to Chicago. CHAUTAUQUA. 47. Route. 345
'Lake Chautauqua (1290 ft. above the sea; 720 ft. above Lake Erie),
IS M. loug and 2 M. wide, is only 8 M. from Lake Erie but empties its
waters into the Atlantic through the Conewango, Allegheny, Ohio, aud
Mississippi. It is surrounded by low hills. Steamers ply regularly from
Jamestown and Lakewood to Mayville (p. 300), Chautauqua (see below), and
Point Chautauqua (Grand Hotel, $ 3-31/2).
Chautauqua (Hotel Athenaeum, 500 beds, $272-4; numerous small hotels
and boarding-houses), a pretty little place on the W. bank of the lake, is
famous as the summer meeting-place (July & Aug.) of the Chautauqua
Assembly, a huge system of popular education, including home-reading
circles aud correspondence classes, which has spread all over the United
States since its foundation by Bishop Vincent, and Lewis Miller in 1878.
It has had about 20J,000 members. The National Home Reading Union of
England has been founded on the same model. The public buildings of
Chautauqua include assembly-halls, lecture-rooms, club-houses, a museum,
a gymnasium, and a model of Palestine, 300 ft. long. The Summer School
has classes in language, literature, science, art, and music, taught by up¬
wards of 50 instructors from various American colleges and universities.
The usual summer-recreations, such as boating, battling, fishing, golf,
and tennis, may all be enjoyed here. A so-called 'Citizen Tax' is levied
on all frequenters of the Chautauqua Summer Assembly (above twelve
years of age): 40c. per day, $ 17a per week, $5 per season. The tuition
fees are $ 5 for one department, $10 for two or more. The official address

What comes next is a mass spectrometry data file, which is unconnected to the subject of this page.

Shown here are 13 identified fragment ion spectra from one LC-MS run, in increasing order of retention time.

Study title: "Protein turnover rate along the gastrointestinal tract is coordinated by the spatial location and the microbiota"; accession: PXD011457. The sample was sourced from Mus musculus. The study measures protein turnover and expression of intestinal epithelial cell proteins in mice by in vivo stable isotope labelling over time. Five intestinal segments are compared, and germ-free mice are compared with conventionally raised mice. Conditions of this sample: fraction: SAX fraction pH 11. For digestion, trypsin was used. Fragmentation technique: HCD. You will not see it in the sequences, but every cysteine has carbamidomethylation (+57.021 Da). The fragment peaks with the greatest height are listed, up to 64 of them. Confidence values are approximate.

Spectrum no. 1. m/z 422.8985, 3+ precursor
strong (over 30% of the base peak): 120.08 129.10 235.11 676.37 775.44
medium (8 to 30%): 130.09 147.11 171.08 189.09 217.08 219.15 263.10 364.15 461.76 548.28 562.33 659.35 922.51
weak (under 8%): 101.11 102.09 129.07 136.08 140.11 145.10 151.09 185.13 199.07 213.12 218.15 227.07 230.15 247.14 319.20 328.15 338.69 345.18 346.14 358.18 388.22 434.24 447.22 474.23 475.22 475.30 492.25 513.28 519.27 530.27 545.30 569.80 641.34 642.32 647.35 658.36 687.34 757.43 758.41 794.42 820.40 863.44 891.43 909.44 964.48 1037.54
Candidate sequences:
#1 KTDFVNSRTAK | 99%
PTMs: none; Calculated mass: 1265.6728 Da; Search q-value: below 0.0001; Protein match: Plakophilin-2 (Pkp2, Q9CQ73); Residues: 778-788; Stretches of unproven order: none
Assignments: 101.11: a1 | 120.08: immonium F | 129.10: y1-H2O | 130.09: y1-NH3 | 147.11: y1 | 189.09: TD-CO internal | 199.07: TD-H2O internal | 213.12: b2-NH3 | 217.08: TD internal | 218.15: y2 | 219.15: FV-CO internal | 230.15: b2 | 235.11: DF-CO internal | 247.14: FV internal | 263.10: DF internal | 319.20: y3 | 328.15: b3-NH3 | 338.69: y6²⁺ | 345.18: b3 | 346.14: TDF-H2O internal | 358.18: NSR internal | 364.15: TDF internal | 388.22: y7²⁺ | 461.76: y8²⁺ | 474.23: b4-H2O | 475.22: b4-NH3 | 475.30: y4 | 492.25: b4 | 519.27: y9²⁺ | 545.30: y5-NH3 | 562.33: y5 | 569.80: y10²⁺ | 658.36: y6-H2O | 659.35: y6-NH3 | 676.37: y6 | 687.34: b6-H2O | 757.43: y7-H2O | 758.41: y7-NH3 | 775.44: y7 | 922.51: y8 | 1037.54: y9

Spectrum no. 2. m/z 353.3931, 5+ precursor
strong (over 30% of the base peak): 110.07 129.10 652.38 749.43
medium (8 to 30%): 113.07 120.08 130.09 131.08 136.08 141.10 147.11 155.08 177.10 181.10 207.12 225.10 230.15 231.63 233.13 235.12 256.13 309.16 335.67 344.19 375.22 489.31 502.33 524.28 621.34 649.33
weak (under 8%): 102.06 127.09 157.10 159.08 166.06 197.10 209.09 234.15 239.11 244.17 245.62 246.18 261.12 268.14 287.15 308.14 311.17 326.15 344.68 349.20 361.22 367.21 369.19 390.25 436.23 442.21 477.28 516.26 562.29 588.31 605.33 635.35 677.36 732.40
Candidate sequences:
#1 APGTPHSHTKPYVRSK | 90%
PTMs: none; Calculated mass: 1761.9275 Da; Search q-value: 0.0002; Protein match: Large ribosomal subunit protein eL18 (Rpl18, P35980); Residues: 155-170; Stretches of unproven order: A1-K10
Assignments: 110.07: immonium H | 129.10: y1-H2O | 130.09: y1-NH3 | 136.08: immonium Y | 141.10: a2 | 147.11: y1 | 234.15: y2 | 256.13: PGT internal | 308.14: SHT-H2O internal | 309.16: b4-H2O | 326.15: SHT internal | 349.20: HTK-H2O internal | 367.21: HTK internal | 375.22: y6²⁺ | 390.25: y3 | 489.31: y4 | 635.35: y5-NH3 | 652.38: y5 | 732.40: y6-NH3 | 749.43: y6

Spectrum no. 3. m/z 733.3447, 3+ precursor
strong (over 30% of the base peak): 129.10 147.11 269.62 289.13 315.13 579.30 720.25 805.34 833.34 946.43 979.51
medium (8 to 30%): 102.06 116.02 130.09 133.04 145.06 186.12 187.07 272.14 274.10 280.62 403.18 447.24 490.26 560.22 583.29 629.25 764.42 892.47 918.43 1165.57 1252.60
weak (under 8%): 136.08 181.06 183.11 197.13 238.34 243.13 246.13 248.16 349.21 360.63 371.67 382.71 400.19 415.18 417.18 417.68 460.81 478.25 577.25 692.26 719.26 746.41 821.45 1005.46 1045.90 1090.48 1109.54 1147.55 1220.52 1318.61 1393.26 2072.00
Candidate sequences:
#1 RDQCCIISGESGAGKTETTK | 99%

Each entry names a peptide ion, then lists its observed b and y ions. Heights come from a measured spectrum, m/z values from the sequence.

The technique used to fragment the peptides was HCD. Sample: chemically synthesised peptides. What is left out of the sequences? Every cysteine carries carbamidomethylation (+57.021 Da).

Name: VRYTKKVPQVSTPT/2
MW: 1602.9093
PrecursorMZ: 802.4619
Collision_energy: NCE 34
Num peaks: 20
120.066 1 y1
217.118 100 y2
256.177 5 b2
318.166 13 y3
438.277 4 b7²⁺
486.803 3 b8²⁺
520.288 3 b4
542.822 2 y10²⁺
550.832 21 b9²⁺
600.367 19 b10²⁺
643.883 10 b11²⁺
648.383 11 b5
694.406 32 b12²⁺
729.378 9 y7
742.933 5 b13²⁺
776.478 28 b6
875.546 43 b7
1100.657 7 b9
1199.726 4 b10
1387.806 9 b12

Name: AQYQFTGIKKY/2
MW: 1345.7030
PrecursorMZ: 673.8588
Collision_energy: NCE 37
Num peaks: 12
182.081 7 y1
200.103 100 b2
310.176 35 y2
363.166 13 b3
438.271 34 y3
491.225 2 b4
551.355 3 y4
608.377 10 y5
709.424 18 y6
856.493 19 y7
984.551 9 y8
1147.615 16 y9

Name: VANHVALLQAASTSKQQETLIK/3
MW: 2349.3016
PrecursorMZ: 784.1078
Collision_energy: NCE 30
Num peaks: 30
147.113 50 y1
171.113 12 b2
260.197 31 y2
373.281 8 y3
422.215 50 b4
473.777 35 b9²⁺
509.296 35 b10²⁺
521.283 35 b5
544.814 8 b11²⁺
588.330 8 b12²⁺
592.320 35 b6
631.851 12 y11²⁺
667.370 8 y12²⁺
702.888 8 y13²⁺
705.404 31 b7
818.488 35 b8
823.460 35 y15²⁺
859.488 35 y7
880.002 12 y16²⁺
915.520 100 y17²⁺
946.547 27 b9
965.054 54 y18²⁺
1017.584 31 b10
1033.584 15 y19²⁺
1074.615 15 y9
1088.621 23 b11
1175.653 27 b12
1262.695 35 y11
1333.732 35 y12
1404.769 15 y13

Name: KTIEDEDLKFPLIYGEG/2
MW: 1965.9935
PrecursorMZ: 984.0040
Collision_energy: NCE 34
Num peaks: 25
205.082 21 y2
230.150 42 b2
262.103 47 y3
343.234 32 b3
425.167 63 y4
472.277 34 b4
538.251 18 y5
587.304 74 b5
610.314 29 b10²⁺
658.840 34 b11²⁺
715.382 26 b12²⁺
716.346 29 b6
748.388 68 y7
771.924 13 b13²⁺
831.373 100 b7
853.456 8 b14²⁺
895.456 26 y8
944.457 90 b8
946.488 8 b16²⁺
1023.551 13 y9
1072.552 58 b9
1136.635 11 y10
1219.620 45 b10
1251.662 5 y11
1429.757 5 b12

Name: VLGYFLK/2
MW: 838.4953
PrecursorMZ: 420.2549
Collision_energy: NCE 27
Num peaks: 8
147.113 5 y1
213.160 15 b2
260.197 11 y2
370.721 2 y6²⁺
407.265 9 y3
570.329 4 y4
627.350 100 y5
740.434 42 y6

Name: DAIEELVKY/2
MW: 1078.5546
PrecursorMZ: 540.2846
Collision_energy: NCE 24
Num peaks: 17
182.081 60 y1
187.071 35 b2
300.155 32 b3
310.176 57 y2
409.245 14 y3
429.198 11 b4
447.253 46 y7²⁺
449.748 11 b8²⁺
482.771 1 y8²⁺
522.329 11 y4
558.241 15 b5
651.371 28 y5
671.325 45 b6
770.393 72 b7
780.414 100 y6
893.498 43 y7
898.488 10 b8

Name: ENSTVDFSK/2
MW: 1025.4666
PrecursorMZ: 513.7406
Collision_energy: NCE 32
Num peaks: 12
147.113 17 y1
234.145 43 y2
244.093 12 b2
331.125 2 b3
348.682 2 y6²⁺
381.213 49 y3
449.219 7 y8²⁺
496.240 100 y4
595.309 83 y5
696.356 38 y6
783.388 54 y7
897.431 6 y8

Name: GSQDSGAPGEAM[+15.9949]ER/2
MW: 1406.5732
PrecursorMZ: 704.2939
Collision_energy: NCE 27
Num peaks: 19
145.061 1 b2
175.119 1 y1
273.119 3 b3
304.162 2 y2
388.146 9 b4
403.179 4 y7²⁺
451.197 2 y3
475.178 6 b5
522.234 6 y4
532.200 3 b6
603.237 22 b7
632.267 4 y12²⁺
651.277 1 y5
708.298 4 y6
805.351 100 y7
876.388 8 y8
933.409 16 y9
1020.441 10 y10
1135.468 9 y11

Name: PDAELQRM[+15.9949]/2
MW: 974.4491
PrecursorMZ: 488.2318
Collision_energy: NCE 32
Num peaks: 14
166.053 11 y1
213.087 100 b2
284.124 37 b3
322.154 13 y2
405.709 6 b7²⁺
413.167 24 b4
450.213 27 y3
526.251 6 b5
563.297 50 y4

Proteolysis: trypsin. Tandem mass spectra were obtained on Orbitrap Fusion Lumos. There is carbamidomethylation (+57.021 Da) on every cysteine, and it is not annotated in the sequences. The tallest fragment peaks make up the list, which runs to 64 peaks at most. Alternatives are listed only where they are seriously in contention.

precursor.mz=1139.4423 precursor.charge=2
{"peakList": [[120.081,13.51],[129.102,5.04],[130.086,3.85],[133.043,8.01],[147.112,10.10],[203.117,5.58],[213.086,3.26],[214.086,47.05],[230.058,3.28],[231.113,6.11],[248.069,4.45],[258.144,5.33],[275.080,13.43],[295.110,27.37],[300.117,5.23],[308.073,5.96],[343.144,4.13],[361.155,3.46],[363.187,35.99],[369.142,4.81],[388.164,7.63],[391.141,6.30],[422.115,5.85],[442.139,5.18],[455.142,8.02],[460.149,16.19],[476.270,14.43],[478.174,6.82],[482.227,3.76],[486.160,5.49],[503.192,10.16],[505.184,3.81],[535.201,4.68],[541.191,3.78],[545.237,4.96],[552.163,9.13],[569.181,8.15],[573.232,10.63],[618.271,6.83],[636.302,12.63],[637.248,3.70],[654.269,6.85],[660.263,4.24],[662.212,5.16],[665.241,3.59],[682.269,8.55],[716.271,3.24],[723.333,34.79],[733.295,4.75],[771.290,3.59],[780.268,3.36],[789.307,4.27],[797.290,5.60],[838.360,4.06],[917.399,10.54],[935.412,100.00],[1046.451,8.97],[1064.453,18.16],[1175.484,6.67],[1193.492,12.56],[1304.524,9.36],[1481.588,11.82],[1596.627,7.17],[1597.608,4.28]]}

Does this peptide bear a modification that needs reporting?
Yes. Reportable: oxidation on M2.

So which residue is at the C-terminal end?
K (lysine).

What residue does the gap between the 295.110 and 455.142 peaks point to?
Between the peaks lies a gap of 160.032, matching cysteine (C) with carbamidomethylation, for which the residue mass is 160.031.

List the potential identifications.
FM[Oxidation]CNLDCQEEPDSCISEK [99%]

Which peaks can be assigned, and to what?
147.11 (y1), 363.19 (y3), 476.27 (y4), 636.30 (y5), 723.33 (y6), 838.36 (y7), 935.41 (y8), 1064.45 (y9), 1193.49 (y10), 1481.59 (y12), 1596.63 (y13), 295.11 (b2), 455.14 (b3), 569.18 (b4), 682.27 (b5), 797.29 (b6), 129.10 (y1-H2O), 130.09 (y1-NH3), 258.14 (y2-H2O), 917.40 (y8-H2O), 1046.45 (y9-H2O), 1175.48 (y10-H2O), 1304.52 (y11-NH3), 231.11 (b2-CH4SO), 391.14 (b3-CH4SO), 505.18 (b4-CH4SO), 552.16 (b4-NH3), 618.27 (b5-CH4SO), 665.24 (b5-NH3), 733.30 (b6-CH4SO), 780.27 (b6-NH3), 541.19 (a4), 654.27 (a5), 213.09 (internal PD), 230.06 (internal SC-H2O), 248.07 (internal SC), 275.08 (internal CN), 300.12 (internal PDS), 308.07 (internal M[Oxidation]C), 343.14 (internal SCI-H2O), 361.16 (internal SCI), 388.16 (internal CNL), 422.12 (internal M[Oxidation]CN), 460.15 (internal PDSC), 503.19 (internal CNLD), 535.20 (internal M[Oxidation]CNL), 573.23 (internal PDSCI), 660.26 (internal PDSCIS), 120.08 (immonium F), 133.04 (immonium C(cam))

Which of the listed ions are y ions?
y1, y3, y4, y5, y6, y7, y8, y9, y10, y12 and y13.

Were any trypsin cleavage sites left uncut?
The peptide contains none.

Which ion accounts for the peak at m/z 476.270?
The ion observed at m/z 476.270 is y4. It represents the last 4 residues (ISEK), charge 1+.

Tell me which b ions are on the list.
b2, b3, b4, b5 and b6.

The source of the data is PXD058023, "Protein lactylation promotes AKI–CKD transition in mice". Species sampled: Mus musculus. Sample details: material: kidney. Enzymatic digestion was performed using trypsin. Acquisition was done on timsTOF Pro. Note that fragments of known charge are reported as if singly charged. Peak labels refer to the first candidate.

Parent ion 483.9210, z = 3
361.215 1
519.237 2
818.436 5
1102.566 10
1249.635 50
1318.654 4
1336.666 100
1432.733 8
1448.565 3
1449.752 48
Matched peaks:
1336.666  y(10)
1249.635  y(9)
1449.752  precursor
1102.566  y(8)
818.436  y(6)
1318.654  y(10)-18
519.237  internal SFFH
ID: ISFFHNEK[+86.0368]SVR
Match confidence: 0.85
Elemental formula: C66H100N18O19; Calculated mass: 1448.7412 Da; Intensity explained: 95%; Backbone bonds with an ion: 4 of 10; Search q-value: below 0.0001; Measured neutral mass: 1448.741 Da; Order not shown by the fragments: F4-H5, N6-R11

of the Assembly is Chautauqua, N. Y. — The Jamestown & Lake Erie R. R.
runs from Jamestown to Chautauqua and Mayville (comp. p. 300).
About 15M. beyond Jamestown we enter Pennsylvania. Beyond
(474 M.) Corn/ (1430 ft.; p. 287) we descend the valley of French
Creek. — 503 M. Cambridge Springs (1300 ft.; Hotel Rider, $ 21/2-5;
Riverside, $2-3; Cambridge, $2-2V2i Kelly, $2), an attractive
health-resort with chalybeate and other medicinal springs, effi¬
cacious in dyspepsia, rheumatism, gout, and nervous prostration.
Pleasant drives and walks may be taken in tbe neighbourhood, and
there is a golf-course. — 516 M. Meadville (1080 ft.; 10,290 in¬
hab.) is the junction of a line to (36 M.) Oil City (p. 299). Near
(559 M.) Sharon we enter Ohio. 672 M. Youngstown, the junction
of a line to Pittsburg (p. 295); 589 M. Leavittsburg (890 ft.), the
junction of a line to (49 M.) Cleveland (p. 330); 610 M. Ravenna,
an agricultural and industrial town, with 4000 inhab.; 627 M. Akron
(1005 ft.), a flour and woollen making city of 42,728 inhabitants.
At (693 M.) Mansfield (1155 ft.; see p. 326) we intersect the Penn¬
sylvania and B. & O. railroads. 729 M. Marion (960 ft.) is the junc¬
tion for (84 M.) Dayton (p. 383) and (143 M.) Cincinnati (p. 384).
825 M. Decatur; 856 M. Huntington; 913 M. Monterey; 978 M.
Hammond; 992 M. Englewood; 994 M. 47th Street (Chicago).
998 M. Chicago (Dearborn Station), see next page.
g. Via Baltimore and Washington.
1048 M. Baltimore & Ohio Railroad in 31 hrs. (fare $ 18; sleeper $ 5).
The Vestibule Limited Train (no extra fare) leaves New York at 12.55 p.m.
and arrives in Chicago at 7 p.m. on the following day.
From New York to (90 M.) Philadelphia, see R.31b; from Phila¬
delphia to (186M.) Baltimore, see R.40; from Baltimore to (226M.)
Washington, see It. 42; from Washington to (1.048 M.) Chicago
(Grand Central Station), see 1!. 15.